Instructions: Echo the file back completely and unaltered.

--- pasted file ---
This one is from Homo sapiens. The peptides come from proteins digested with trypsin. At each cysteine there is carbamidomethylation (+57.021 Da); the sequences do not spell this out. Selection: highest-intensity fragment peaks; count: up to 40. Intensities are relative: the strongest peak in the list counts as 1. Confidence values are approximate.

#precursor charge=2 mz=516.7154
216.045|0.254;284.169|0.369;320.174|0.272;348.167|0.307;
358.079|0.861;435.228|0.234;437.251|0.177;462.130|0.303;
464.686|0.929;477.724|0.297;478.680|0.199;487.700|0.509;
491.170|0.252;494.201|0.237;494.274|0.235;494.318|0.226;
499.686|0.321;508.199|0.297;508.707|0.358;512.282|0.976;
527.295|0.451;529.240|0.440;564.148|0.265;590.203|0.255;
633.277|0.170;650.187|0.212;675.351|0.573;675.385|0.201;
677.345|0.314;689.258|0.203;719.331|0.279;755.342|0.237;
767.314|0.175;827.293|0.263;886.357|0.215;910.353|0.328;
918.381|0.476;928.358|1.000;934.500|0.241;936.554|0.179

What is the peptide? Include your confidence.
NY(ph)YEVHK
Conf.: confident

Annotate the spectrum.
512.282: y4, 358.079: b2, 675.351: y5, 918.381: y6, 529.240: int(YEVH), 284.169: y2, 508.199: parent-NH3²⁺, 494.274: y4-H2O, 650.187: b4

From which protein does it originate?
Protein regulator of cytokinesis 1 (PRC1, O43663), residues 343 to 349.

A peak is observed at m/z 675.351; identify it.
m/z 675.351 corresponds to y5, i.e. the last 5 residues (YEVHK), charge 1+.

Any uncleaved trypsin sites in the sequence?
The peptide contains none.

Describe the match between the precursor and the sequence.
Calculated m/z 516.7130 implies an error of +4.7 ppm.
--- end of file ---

This one is from Homo sapiens. The peptides come from proteins digested with trypsin. At each cysteine there is carbamidomethylation (+57.021 Da); the sequences do not spell this out. Selection: highest-intensity fragment peaks; count: up to 40. Intensities are relative: the strongest peak in the list counts as 1. Confidence values are approximate.

#precursor charge=2 mz=516.7154
216.045|0.254;284.169|0.369;320.174|0.272;348.167|0.307;
358.079|0.861;435.228|0.234;437.251|0.177;462.130|0.303;
464.686|0.929;477.724|0.297;478.680|0.199;487.700|0.509;
491.170|0.252;494.201|0.237;494.274|0.235;494.318|0.226;
499.686|0.321;508.199|0.297;508.707|0.358;512.282|0.976;
527.295|0.451;529.240|0.440;564.148|0.265;590.203|0.255;
633.277|0.170;650.187|0.212;675.351|0.573;675.385|0.201;
677.345|0.314;689.258|0.203;719.331|0.279;755.342|0.237;
767.314|0.175;827.293|0.263;886.357|0.215;910.353|0.328;
918.381|0.476;928.358|1.000;934.500|0.241;936.554|0.179

What is the peptide? Include your confidence.
NY(ph)YEVHK
Conf.: confident

Annotate the spectrum.
512.282: y4, 358.079: b2, 675.351: y5, 918.381: y6, 529.240: int(YEVH), 284.169: y2, 508.199: parent-NH3²⁺, 494.274: y4-H2O, 650.187: b4

From which protein does it originate?
Protein regulator of cytokinesis 1 (PRC1, O43663), residues 343 to 349.

A peak is observed at m/z 675.351; identify it.
m/z 675.351 corresponds to y5, i.e. the last 5 residues (YEVHK), charge 1+.

Any uncleaved trypsin sites in the sequence?
The peptide contains none.

Describe the match between the precursor and the sequence.
Calculated m/z 516.7130 implies an error of +4.7 ppm.